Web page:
What causes eczema scars?
More than 30 million Americans have eczema, and symptoms can vary a lot. You may have few symptoms and no lingering effects or more severe symptoms with long lasting skin changes. Eczema scars are usually the result of:
- changes in pigmentation after an eczema flare-up
- picking or scratching at skin that can lead to an open wound and possible infection
These changes in your skin may persist long after your flare-up, but in most cases, they’ll eventually go away. Your outer layer of skin, or epidermis, can usually heal itself completely. More permanent marks may form if changes occur beneath the epidermis, but this is unlikely.
The color of your skin can impact your symptoms and any lingering scarring. It can be easier to spot and diagnose eczema in lighter skin, leading to earlier treatment. The symptoms of eczema on darker skin may take longer to recognize. Active eczema flare-ups can worsen with time and lead to more severe symptoms. It may take some time for your symptoms to subside and skin pigmentation to return to its original state.
People with eczema tend to itch more than people without eczema. Itching leads to scratching, which causes the skin to react further and eczema symptoms to worsen. This results in even more itching, a sequence known as the itch-scratch cycle, according to a
You may also develop lighter patches on your skin if you use topical corticosteroids for too long. These light patches tend to be more noticeable on darker skin tones. The patches should disappear shortly after you stop using topical steroids.
What do eczema scars look like?
Eczema scars are typically temporary changes in the color or texture of your skin that last beyond your flare-ups. Here are some ways eczema scars may appear.
Eczema inflammation looks different depending on your skin tone:
- Your skin may be pink or red if you have a lighter complexion.
- Your skin may look brown, purple, or gray if you have a darker complexion.
These skin changes can last for months after your flare-up. They are more apparent on darker skin.
Your skin may also appear discolored if your eczema progresses to lichenification, which is when your skin becomes thick and rough. This can occur in spots that you rub or scratch a lot. Lichenification also makes your skin more pigmented. It may appear dark pink on light skin and gray on dark skin.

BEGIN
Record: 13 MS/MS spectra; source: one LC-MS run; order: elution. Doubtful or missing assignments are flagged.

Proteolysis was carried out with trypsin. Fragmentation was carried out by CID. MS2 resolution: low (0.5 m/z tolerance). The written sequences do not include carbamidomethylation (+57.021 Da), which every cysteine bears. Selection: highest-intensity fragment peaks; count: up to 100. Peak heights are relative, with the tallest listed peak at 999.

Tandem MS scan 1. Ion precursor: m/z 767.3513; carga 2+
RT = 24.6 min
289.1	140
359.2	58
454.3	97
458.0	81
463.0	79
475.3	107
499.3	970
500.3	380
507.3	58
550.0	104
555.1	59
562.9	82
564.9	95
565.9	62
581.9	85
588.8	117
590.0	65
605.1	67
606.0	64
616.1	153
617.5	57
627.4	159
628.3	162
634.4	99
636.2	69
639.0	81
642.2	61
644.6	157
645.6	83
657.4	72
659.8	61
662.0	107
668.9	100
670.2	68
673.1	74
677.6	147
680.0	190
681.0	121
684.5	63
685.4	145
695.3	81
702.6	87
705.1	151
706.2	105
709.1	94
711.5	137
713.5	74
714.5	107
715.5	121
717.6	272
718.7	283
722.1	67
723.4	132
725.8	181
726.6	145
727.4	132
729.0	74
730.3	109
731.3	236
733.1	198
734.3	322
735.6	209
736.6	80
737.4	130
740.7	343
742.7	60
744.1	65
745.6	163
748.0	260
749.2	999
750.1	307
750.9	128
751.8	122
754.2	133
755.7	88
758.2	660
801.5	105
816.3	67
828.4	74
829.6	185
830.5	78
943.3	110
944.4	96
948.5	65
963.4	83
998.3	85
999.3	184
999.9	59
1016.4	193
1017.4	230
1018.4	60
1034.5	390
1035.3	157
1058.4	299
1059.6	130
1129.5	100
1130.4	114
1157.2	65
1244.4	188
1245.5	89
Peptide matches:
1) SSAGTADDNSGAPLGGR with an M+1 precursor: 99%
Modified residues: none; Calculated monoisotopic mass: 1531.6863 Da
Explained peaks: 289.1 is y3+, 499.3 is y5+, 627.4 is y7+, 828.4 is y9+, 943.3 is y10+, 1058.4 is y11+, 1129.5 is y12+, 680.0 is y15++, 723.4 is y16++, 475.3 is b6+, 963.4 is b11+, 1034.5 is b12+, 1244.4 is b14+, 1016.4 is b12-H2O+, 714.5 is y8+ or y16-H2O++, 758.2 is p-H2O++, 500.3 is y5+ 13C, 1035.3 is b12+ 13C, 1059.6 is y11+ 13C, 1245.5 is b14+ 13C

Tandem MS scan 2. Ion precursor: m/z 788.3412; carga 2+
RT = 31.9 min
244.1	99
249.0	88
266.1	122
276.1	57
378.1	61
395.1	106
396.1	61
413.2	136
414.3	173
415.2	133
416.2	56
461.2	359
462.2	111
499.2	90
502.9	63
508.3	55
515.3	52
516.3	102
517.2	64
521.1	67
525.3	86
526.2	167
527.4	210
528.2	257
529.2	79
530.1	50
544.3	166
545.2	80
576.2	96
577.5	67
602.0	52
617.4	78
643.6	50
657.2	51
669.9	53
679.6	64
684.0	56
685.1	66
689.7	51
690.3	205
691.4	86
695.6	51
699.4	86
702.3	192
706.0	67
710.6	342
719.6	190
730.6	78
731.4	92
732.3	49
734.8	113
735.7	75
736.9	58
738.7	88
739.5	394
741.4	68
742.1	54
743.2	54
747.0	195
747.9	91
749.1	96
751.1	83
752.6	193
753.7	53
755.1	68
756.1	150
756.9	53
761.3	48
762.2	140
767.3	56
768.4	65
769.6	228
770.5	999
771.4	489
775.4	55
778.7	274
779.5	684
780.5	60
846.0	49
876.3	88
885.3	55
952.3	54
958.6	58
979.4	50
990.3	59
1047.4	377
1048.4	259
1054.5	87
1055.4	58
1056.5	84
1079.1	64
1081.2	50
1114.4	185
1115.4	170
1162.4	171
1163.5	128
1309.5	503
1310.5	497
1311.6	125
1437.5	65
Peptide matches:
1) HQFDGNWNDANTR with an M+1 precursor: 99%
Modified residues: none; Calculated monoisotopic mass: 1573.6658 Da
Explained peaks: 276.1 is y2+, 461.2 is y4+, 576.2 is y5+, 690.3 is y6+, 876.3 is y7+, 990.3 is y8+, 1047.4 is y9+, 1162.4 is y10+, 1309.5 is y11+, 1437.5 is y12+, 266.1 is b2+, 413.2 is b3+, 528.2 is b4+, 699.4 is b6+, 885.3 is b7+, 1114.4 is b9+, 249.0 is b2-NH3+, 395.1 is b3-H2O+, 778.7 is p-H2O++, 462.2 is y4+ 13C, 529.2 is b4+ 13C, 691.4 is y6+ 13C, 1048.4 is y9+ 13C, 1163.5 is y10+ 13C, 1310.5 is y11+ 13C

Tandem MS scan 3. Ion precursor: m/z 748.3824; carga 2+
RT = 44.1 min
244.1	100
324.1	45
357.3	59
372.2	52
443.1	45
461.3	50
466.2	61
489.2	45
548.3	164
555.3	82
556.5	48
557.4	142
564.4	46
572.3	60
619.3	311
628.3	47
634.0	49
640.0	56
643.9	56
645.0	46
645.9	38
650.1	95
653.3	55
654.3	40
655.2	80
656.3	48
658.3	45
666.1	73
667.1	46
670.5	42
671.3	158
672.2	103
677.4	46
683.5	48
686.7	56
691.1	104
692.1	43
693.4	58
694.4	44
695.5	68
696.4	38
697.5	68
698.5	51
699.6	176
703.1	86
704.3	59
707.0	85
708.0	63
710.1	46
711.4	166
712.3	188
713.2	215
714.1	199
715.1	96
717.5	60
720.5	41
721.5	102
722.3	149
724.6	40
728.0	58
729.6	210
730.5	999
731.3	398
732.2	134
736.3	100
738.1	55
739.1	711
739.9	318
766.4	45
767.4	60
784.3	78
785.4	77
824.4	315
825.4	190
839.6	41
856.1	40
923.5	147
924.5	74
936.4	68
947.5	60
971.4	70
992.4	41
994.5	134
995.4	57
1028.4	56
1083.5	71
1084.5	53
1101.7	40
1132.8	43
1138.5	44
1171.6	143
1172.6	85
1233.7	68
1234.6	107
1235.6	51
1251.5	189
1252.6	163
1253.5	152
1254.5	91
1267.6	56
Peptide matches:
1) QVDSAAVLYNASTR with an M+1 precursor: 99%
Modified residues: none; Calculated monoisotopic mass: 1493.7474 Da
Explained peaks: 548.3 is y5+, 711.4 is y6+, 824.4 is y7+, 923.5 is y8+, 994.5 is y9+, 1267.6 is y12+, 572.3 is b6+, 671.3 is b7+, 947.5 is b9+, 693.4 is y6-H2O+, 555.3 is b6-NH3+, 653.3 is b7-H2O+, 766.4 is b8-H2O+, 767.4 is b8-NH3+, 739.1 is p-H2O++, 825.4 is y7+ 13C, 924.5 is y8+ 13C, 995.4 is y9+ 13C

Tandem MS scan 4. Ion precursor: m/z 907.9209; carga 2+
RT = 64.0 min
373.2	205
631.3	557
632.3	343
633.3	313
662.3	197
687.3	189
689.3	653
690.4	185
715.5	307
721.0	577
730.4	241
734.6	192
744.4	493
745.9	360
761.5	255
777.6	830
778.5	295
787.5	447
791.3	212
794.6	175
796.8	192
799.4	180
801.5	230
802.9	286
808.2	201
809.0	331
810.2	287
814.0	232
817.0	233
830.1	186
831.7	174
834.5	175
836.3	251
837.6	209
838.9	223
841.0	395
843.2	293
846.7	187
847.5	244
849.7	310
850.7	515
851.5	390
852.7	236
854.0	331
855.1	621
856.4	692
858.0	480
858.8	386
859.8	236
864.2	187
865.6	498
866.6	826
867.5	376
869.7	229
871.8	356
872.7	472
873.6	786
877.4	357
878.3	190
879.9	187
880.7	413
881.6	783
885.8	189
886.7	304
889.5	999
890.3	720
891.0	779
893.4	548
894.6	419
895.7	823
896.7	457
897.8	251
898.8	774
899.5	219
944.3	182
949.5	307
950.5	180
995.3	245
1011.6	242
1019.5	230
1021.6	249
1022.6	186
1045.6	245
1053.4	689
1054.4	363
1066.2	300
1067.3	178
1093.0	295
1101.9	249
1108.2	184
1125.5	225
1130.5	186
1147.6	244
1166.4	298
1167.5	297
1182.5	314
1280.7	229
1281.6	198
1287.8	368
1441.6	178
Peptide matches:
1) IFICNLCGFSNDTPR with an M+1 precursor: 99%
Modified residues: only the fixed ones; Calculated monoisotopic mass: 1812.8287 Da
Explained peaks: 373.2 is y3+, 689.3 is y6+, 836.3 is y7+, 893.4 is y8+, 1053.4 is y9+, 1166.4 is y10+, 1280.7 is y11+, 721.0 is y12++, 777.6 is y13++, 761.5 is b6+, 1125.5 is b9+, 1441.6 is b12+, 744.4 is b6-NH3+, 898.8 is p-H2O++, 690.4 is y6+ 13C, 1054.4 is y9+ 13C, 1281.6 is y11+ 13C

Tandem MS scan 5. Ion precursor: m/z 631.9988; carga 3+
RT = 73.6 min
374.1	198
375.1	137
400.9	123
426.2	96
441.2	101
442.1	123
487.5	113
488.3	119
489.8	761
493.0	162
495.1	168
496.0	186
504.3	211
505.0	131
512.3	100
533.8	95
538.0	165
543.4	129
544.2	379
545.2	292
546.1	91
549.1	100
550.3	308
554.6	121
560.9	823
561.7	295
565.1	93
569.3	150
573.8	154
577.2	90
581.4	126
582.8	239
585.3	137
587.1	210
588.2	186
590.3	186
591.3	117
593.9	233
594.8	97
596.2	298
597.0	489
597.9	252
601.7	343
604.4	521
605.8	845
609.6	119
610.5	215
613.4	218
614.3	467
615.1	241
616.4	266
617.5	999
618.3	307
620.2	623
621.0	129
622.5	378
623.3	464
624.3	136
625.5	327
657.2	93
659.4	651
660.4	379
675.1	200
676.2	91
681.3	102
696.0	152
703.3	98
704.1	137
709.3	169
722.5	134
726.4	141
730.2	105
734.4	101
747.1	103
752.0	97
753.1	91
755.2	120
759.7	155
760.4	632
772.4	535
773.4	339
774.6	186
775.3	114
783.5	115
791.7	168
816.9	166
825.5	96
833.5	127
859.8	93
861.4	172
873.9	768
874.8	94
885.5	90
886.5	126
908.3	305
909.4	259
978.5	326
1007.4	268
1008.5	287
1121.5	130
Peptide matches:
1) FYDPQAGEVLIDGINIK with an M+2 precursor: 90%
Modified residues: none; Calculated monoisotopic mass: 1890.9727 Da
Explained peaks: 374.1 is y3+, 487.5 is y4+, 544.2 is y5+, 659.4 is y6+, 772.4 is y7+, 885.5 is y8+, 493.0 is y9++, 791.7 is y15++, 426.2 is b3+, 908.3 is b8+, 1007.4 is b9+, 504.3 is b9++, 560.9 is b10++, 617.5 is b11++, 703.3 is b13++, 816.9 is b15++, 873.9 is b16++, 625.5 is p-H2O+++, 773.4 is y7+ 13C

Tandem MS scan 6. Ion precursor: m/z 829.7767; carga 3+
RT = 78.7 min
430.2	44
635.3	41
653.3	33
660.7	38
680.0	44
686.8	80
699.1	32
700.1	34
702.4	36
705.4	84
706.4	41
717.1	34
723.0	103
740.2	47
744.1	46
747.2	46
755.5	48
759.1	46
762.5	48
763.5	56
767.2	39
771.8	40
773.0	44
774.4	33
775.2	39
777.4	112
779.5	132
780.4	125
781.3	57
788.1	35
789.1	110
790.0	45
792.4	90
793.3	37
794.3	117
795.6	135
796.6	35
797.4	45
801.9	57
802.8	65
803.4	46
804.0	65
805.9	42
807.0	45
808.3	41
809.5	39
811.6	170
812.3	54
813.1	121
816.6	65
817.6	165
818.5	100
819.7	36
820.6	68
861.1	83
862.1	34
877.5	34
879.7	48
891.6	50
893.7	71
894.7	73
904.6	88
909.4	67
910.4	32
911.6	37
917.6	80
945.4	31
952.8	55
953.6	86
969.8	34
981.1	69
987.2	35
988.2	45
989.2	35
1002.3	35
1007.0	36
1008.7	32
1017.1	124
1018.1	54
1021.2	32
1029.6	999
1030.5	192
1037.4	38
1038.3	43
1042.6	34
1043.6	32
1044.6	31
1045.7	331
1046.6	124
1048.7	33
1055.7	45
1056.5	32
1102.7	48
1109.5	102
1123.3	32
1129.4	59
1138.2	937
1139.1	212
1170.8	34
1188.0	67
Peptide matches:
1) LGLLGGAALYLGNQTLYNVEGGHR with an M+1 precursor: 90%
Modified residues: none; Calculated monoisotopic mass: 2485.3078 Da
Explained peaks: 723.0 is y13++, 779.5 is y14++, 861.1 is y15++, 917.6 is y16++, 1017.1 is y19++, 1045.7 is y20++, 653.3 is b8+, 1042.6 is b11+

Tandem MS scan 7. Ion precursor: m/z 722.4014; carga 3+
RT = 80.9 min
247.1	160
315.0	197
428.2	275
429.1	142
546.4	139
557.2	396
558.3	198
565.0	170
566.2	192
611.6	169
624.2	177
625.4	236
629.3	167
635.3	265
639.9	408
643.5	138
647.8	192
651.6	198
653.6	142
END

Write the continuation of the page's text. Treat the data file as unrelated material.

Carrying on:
Hypopigmentation is the opposite of hyperpigmentation. Instead of your skin staying darker after a flare-up, it looks lighter until it’s completed healed.
Pityriasis alba is a type of hypopigmentation often seen in children and teens with dry skin or eczema, according to
Hypertrophic and keloid scars
If your scratching causes a cut in your skin, you may develop a dark, raised scar. These can be hypertrophic or keloid scars, depending on how large they are. They can be extremely itchy and may need medical treatment. Hypertrophic scars tend to be in the shape of the wound. Keloid scars grow larger than the original wound. They’re also usually darker. These scars are more common in people with dark skin. African Americans are
Do eczema scars go away?
Most eczema scars resolve over time. The discoloration is often temporary and fades over the course of a few months. Your skin may look different while the inflammation decreases. You may experience a longer period of discoloration if you have darker skin. Scars caused by breaking the skin from itching or rubbing may take longer to heal and could result in long-term scarring.
How can I treat eczema scars?
The most important thing you can do for eczema scarring is to control your flare-ups. The long-term effects of eczema will decrease if you handle symptoms as they occur. To manage symptoms:
- Know your triggers, and avoid any known irritants or allergens.
- Keep your skin clean.
- Moisturize your skin right after bathing or showering, and apply additional coats throughout the day as needed.
- Take medications as prescribed by your doctor.
- Avoid using fragrances or topical products that irritate your skin.
- Try home remedies to relieve itching and inflammation, such as oatmeal baths, aloe vera, and shea butter.
- See a doctor for prompt treatment if you suspect your skin is infected.
- Get ultraviolet light therapy if recommended by your doctor.
Talk with your doctor about discontinuing topical corticosteroids if you are concerned about skin discoloration at the treated skin sites. Allowing eczema to persist or living with scars
Can I prevent eczema scars?
Managing your eczema symptoms is key to preventing scarring. You should see a doctor if you notice your symptoms getting worse. Eczema may flare up if you are:
- spending time in cold, hot, or dry environments
- wearing clothing washed in irritating detergents
- neglecting daily skin care
- exposed to triggers or allergens
You should also avoid scratching your skin to decrease the likelihood of developing eczema-related scars. Keep your fingernails short to prevent scratching that can break your skin.
Eczema can lead to lingering skin changes. You may notice changes to your skin color for some time after other symptoms go away. Scars may develop where scratching broke the skin or if you developed a bacterial infection. In many cases, these scars will fade with time. It’s important to keep your eczema symptoms under control to avoid changes to your skin. Talk with your doctor about how to manage your eczema or if you are concerned about possible scarring.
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